Available at: https://digitalcommons.calpoly.edu/theses/2542
Date of Award
MS in Mechanical Engineering
College of Engineering
College of Engineering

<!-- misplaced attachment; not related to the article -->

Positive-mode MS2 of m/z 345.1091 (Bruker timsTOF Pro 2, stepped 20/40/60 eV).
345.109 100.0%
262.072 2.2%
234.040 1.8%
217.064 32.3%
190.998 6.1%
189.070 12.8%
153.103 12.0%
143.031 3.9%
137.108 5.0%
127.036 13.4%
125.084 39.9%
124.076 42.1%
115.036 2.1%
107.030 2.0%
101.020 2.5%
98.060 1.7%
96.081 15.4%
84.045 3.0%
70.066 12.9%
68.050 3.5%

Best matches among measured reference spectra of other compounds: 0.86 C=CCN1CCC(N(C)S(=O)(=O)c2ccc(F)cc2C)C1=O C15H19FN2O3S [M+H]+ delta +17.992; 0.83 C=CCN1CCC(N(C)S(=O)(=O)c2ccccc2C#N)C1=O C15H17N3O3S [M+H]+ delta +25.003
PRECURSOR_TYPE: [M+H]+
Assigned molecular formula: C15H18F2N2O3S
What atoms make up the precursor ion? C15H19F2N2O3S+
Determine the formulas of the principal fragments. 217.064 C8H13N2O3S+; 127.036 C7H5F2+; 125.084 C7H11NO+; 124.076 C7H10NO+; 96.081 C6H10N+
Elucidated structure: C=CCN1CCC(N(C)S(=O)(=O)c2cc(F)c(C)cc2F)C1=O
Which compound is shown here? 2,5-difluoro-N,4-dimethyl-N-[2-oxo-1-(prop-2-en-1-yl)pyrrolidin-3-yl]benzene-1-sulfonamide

This thesis is concerned with electronic stability of an all-wheel drive electric vehicle with independent motors mounted in each wheel. The additional controllability and speed permitted using independent motors can be exploited to improve the handling and stability of electric vehicles. In this thesis, these improvements arise from employing a direct yaw moment control (DYC) system that seeks to adapt the understeer gradient of the vehicle and achieve neutral steer by employing a supervisory controller and simultaneously tracking an ideal yaw rate and ideal sideslip angle. DYC enhances vehicle stability by generating a corrective yaw moment realized by a torque vectoring controller which generates an optimal torque distribution among the four wheels. The torque allocation at each instant is computed by finding a solution to an optimization problem using gradient descent, a well-known algorithm that seeks the minimum cost employing the gradient of the cost function. A cost function seeking to minimize excessive wheel slip is proposed as the basis of the optimization problem, while the constraints come from the physical limitations of the motors and friction limits between the tires and road. The DYC system requires information about the tire forces in real-time, so this study presents a framework for estimating the tire force in all three coordinate directions. The sideslip angle is also a crucial quantity that must be measured or estimated but is outside the scope of this study. A comparative analysis of three different formulations of sliding mode control used for computation of the corrective yaw moment and an evaluation of how successfully they achieve neutral steer is presented. IPG Automotive’s CarMaker software, a high-fidelity vehicle simulator, was used as the plant model. A custom electric powertrain model was developed to enable any CarMaker vehicle to be reconfigured for independent control of the motors. This custom powertrain, called TVC_OpenXWD uses the torque/speed map of a Protean Pd18 implemented with lookup tables for each of the four motors. The TVC_OpenXWD powertrain model and controller were designed in MATLAB and Simulink and exported as C code to run them as plug-ins in CarMaker. Simulations of some common maneuvers, including the J-turn, sinusoidal steer, skid pad, and mu-split, indicate that employing DYC can achieve neutral steer. Additionally, it simultaneously tracks the ideal yaw rate and sideslip angle, while maximizing the traction on each tire[CB1] . The control system performance is evaluated based on its ability to achieve neutral steer by means of tracking the reference yaw rate, stabilizing the vehicle by means of reducing the sideslip angle, and to reduce chattering. A comparative analysis of sliding mode control employing a conventional switching function (CSMC), modified switching function (MSMC), and PID control (HSMC) demonstrates that the MSMC outperforms the other two methods in addition to the open loop system.